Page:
Prehistoric Rock-Art Sites in the province of Cadiz, Spain
In the province of Cadiz, one of the most important and highest concentrations of shelters and caves with prehistoric rock art in Andalusia is found. This exceptional set of sites developed in an extended period of time of about 20,000 years, stretching from the Upper Paleolithic to the Iron Age.
It consists of approximately 300 caves and shelters, within which are paintings and engravings of animals and human figures and symbols of diverse styles, the majority belonging to Iberian Schematic art. Nine of these shelters and two deep caves feature motifs attributed to hunter-gatherer groups from the Upper Paleolithic Period. In this exceptional ensemble, a crucial stage in the development of human beings is shown in a vivid way through paintings and engravings, the style and theme of which are unique.
Prehistoric rock art is an especially fragile and vulnerable type of heritage. Biological deterioration, structural damage, misuse and acts of vandalism have greatly compromised this important rock art. The main agent of degradation continues to be caused by human visitors to the caves, with misuse and acts of vandalism having done more damage to these caves than natural processes have in thousands of years. Aside from graffiti and scratches being found on the paintings, there is also evidence of some of these caves having been used as dumps, or of campers setting fires within the caves which in turn leads to smoke and heat damage on the surface of the paintings and engravings.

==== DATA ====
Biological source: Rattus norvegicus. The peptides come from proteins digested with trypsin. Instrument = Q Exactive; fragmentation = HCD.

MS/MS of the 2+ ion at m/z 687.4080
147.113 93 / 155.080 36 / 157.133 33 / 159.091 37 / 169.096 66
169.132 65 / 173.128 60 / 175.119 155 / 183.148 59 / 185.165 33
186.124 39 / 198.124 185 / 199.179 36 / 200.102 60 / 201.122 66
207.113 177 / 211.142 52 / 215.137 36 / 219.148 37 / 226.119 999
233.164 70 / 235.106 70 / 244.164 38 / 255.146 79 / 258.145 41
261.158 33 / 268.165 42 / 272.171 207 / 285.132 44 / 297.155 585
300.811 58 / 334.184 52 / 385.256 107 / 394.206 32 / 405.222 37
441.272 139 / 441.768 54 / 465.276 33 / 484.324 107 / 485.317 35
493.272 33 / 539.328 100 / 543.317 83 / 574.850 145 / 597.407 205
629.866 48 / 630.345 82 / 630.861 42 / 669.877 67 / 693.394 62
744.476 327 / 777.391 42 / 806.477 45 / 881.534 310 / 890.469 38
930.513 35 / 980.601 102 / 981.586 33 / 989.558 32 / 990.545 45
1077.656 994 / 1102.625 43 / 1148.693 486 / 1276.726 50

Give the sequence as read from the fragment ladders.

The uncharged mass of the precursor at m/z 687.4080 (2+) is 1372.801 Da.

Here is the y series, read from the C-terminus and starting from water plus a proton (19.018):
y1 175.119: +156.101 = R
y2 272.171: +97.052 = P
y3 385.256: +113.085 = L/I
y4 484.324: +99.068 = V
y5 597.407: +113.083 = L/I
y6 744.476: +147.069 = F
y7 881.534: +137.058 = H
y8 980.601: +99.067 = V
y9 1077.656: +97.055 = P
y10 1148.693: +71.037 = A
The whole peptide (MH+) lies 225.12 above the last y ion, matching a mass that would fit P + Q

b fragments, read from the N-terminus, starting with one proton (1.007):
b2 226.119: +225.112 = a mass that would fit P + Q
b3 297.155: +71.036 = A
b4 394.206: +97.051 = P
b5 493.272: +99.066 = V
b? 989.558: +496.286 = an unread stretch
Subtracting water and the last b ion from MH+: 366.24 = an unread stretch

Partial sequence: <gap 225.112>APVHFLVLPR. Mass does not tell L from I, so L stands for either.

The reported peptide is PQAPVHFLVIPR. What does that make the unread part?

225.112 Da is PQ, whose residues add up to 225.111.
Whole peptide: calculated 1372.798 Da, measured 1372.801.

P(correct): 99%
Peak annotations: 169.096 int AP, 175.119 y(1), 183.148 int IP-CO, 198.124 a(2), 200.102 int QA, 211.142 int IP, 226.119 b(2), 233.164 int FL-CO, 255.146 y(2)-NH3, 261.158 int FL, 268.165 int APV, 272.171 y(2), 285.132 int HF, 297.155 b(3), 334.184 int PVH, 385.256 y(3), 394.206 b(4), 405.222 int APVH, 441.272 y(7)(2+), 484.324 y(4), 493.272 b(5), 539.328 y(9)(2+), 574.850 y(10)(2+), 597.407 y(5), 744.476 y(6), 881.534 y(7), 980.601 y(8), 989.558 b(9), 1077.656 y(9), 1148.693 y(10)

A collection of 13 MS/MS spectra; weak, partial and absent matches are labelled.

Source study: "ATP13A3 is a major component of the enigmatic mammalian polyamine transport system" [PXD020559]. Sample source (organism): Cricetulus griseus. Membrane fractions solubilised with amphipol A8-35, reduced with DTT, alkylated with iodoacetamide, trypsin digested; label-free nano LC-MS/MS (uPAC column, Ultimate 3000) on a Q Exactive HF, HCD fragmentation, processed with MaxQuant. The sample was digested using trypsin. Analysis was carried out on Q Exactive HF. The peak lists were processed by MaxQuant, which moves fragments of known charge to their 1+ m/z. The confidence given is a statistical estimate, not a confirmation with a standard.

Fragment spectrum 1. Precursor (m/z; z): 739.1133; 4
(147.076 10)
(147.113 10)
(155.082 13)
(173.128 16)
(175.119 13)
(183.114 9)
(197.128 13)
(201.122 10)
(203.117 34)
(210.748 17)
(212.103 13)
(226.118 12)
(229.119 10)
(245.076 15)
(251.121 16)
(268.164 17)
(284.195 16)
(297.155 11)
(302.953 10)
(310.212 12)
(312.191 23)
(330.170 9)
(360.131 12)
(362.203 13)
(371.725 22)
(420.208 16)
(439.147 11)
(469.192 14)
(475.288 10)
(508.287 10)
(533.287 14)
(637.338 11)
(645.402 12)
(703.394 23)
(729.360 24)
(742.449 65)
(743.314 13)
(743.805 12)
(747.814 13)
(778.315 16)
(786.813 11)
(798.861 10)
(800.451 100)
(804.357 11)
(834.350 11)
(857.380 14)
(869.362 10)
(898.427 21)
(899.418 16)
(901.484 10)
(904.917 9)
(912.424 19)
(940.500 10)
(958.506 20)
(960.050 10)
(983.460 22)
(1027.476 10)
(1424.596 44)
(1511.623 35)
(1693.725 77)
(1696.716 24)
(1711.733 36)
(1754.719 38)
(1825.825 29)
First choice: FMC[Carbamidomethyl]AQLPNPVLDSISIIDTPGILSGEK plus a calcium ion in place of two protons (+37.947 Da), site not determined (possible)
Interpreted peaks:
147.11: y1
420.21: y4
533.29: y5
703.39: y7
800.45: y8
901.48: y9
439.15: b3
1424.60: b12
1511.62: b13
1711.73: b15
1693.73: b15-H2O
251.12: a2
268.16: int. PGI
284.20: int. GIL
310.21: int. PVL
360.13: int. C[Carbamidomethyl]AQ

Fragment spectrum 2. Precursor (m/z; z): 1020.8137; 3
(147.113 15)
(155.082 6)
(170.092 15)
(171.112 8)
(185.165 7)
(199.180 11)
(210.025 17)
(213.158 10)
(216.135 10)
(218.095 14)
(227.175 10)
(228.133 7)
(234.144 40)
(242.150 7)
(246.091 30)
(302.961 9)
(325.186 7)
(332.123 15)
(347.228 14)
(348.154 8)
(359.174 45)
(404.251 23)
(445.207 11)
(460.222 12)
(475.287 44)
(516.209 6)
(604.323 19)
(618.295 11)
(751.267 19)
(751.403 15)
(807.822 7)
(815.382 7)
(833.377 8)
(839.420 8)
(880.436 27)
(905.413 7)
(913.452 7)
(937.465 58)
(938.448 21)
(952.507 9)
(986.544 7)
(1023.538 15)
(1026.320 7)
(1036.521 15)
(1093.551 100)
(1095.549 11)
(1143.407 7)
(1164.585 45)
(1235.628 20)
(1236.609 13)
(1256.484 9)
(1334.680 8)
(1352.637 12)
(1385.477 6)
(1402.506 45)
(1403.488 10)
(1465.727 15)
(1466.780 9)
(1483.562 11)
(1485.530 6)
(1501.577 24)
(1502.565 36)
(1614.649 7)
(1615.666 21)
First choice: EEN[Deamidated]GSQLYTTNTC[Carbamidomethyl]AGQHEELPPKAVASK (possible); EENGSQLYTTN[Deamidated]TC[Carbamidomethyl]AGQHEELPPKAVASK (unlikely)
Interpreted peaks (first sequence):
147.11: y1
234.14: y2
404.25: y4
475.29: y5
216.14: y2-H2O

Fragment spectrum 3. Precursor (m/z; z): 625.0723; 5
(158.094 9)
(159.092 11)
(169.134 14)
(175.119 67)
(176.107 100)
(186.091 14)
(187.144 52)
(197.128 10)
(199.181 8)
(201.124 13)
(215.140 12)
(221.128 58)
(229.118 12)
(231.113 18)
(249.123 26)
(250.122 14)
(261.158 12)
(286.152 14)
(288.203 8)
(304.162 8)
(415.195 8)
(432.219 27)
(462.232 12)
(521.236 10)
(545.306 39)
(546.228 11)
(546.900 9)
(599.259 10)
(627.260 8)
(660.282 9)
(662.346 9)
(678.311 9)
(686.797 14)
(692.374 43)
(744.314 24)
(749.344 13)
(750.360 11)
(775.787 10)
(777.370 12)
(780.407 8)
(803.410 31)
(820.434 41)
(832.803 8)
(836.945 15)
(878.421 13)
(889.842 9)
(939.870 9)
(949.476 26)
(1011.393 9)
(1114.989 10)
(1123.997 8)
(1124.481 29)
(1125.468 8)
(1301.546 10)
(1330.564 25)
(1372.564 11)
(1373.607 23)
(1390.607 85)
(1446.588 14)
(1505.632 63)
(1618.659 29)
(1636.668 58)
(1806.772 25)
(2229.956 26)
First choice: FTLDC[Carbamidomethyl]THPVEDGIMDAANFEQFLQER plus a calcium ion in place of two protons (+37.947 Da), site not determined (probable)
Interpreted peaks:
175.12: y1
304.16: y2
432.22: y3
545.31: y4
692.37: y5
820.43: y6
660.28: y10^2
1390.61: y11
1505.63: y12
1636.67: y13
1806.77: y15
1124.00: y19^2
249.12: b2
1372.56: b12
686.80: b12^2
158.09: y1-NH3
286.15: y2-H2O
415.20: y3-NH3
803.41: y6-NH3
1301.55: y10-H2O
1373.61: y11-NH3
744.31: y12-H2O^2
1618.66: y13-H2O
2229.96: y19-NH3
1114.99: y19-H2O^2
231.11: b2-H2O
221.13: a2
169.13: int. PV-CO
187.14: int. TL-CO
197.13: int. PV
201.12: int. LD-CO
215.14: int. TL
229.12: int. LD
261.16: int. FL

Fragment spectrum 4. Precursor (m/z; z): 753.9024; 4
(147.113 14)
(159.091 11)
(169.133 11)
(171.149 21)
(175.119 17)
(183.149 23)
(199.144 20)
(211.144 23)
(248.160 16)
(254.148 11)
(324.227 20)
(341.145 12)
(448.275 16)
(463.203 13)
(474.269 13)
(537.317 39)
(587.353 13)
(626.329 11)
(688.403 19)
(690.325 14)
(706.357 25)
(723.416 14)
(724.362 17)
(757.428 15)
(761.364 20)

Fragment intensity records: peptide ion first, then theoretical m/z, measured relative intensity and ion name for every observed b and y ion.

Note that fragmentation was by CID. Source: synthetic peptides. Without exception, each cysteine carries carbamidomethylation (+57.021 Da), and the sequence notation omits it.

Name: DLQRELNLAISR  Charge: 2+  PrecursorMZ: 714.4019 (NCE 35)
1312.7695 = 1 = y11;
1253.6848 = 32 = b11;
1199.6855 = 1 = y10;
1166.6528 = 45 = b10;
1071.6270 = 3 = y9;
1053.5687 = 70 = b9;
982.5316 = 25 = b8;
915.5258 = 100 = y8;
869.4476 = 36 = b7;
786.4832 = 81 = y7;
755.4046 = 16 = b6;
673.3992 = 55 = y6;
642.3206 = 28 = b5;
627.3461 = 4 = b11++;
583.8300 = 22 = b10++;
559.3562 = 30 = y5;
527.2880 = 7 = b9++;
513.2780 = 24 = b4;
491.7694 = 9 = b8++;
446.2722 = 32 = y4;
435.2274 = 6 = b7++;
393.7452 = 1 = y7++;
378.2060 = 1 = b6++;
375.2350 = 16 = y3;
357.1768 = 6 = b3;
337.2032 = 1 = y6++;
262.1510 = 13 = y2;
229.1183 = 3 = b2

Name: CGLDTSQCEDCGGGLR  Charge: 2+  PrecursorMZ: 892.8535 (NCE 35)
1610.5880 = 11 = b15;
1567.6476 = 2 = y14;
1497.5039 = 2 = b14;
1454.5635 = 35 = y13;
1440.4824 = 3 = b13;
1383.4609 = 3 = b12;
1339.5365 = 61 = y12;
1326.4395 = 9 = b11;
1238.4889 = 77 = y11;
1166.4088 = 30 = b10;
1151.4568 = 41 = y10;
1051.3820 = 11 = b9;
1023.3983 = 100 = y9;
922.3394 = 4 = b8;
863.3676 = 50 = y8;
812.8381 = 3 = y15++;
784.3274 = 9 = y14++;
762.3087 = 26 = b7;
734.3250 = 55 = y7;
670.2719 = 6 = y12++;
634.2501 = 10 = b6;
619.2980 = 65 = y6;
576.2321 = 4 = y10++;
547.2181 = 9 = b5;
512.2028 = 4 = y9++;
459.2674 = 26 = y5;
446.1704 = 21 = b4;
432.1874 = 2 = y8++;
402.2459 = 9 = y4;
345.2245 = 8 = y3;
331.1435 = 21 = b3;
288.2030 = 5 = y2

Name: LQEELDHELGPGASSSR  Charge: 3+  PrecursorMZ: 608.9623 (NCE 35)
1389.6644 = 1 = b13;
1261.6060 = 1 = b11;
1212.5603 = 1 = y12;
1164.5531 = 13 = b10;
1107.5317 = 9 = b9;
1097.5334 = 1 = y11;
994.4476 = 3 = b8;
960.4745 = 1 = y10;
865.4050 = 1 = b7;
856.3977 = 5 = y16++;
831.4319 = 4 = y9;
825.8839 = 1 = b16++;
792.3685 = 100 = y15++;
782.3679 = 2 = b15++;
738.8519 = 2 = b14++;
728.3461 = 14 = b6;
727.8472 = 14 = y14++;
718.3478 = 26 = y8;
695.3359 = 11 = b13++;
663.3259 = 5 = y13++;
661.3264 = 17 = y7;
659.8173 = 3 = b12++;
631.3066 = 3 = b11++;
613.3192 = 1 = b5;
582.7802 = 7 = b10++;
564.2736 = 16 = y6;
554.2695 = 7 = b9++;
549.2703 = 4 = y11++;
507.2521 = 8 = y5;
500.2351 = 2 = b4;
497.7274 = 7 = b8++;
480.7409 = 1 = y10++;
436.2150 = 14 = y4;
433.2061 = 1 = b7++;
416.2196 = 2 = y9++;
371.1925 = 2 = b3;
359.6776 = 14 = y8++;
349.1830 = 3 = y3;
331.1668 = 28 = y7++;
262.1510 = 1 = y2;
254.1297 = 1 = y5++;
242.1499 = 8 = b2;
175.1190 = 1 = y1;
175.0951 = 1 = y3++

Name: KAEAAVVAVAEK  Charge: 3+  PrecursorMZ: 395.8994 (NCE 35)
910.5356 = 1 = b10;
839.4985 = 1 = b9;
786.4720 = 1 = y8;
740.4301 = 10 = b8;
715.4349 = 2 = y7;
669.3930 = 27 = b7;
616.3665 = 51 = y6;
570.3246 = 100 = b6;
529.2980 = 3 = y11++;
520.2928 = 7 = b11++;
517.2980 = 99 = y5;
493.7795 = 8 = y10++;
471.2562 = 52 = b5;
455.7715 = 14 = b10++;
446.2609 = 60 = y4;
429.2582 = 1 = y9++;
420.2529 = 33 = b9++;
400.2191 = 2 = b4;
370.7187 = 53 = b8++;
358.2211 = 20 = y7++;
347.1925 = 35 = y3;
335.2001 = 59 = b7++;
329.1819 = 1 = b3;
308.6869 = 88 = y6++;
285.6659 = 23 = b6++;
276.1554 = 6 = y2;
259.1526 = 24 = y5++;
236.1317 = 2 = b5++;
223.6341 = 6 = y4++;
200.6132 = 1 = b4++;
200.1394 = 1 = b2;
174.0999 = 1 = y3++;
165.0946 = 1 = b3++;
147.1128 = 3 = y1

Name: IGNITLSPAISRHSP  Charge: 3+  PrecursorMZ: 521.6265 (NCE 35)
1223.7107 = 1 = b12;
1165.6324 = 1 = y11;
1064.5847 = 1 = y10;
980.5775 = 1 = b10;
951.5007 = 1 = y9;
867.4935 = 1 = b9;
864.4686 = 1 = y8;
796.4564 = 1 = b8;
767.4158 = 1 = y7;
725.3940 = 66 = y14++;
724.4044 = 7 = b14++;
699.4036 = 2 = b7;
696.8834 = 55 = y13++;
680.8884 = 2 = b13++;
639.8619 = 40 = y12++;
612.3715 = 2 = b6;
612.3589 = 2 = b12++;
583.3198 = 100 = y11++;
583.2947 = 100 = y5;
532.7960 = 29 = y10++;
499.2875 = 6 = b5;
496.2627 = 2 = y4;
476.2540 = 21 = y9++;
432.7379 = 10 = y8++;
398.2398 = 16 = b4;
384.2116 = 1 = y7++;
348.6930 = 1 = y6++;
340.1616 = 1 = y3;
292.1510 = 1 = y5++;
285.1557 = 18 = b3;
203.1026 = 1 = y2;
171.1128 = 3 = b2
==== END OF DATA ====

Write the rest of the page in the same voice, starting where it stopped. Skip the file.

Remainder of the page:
The drastic rate of decline in the quality of conservation of these sites has motivated several organisations and individuals to raise awareness of the serious threats to this important heritage to the relevant authorities. However, only minor action has been taken to alleviate the threats.
Hispania Nostra, the organisation that nominated the site for the 7 Most Endangered programme 2018, has proposed that a detailed inventory and management plan of the sites and their rock art is essential. Measures to limit and control visitation are also necessary, which could be achieved through fencing and surveillance. Finally conservation measures should be undertaken to preserve what remains of this European prehistoric rock art. The participation of several municipal authorities, at local, regional and national level, is needed to achieve these aims, as the caves are located in multiple regions and localities.